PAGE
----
Recom Moritsch’s First Winter in the Great White North
The Moritsch name has long earned a reputation for top-quality products in leading construction sites across the world thanks to the over 50 years of crane design and manufacturing experience by the late Ferruccio Moritsch, creator and founder of Comedil. His cranes have been a fixture in leading jobsites in Canada ever since Enrico Redigonda, president of Concrane Sales, sold the first Comedil cranes in Ontario back in 1988. Since then, Mr. Redigonda’s relationship with the Moritsch family has continued, as was announced last year with the exclusive dealership agreement between Concrane Sales and Recom Moritsch – the Moritsch family’s new, or reborn, crane manufacturing company.
“Canada needed a crane that could withstand our harsh weather conditions and demanding work schedules,” explained Enrico Redigonda. “For over a year, my grandson and I worked with the Moritsch family to help create a crane for the future of the Canadian construction industry by making improvements to issues we’ve encountered with other cranes in the market. Along with countless upgrades to improve safety and efficiency, a beautiful, large, climate-controlled cabin was added with the crane operator’s comfort and control truly in mind.”
The catwalk, ladder, platforms and railings around the counter jib have all been galvanized and the structure has also been coated with an antirust zinc base. The electrical panels are stainless steel to protect from rust and corrosion and the electrical components are all winterized to accommodate our freezing temperatures and snowy conditions.
Recom Moritsch’s cranes first arrived in Canada last spring and have been met with consistently positive reviews on leading jobsites, from forming contractors and crane operators alike. But the real challenge was going to be when the temperatures started to dip below 0°C, resulting in snowy and icy conditions.
“That’s when the headaches usually start,” explained Mr. Redigonda. “Any moving part on a crane can be affected by the freezing temperatures. The hydraulic system, motor, hoists, even the electrical panel. There are steps you can take to help avoid any major damage to the crane, such as letting it warm up before operating and going slowly. But some machines are just no match for Mother Nature.”
“This winter has been a particularly harsh one in the Greater Toronto Area (GTA),” explained Enrico Redigonda’s grandson Daniel Wright of Concrane Sales. “We had quite a few snowy days and days with frigidly cold temperatures that really took a toll on some of the equipment. When the machines aren’t working, the job isn’t progressing and that makes no one happy. Downtime costs money and there is absolutely no time for delays in this industry. There were many days this winter when we had multiple calls from customers whose cranes were down or required service. We never received any calls or complaints regarding the Recom cranes though.”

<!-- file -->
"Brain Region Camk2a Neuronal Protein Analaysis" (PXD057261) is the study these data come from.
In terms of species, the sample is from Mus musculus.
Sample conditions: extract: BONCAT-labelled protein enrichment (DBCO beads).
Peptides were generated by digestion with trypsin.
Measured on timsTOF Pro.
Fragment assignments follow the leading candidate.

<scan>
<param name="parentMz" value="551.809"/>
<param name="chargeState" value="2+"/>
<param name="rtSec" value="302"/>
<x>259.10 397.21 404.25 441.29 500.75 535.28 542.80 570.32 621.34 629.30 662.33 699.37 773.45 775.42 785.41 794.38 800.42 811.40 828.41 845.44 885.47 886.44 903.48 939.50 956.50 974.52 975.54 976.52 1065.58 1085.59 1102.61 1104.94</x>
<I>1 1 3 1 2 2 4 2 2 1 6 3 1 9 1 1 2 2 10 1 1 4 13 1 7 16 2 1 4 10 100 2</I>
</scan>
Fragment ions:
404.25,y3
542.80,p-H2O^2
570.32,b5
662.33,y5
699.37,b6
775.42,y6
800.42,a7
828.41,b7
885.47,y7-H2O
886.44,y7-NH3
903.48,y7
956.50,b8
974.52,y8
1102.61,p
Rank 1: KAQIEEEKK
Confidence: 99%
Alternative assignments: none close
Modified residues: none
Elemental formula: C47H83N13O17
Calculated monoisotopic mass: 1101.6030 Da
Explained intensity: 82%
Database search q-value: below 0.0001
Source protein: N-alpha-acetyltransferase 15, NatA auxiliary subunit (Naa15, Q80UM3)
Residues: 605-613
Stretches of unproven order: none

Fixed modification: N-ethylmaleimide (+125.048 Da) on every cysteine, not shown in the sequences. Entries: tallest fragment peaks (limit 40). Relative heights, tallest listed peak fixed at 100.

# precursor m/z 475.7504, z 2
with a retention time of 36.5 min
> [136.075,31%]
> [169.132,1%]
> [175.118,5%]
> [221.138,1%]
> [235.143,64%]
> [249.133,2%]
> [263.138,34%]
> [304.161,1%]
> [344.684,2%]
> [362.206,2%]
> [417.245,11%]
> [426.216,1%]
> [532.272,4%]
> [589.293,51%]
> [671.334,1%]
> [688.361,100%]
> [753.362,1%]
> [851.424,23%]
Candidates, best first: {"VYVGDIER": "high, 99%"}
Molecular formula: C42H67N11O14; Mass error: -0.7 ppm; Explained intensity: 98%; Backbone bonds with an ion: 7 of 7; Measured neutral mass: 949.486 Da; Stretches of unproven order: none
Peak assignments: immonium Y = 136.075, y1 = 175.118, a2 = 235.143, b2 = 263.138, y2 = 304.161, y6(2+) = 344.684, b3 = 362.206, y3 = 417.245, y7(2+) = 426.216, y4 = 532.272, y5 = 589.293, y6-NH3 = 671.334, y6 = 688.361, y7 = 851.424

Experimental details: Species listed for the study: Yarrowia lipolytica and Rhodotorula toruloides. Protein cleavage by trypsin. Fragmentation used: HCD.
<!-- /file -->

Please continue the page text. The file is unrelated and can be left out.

Hardrock Group were one of the first in Canada to purchase a Recom crane in 2017 and have since added more Recom luffers to their fleet. A crane operator from Hardrock Group, who operated a Recom RTL265 luffer on a Toronto jobsite, said no special maintenance was needed on the crane for the winter. He explained insulators were brought in for the oil tanks, as that is a precaution they usually take with their cranes, but they did not end up being used on the Recom as they were not needed. This is due to the Recom cranes coming equipped with a built-in heater to keep the oil from thickening, which can make it difficult for the oil to flow and lubricate, resulting in an increased risk of damage to mechanical parts.
The crane operator also mentioned they sometimes encounter some small electrical issues during the colder months but had no issues with the Recom crane whatsoever. This is thanks to Recom’s addition of stainless steel electrical panels and winterized electrical components.
As the cranes work on the job in the downtown Toronto core was completed, it was taken down in, what a representative from Hardrock Group described as, a fraction of the time it usually takes.
With the Recom cranes thriving during their first winter in Canada, combined with their consistently positive reviews, Enrico Redigonda is confident that these orange and grey luffers and hammerheads will increasingly become a fixture in construction sites.
“The Moritsch family have really listened to what we want and need out of a crane in Canada,” said Mr. Redigonda. “Everything, down to the familiar simplified Canadian-style internal climbing system, has been considered, studied and implemented.”
And they continue to listen. Whenever a customer has a specific need or modification, the Moritsch’s are fully prepared to work together to build a customized solution.
“As someone who has been in the industry for 55 years and worked with as many cranes as I have, I truly believe this is the crane we need in Canada and will be the future for our industry,” concluded Enrico Redigonda.
Recom Moritsch’s full range of luffing jib and low-top hammerhead cranes will be available this year – 4 of which are expected to arrive in the GTA by summer 2018. Recom Moritsch has also recently acquired a fellow Italian tower crane manufacturer, adding flat tops to their current offering. They are currently producing cranes from 6 t to 12 t and aim to have 6 new models available by the end of the year.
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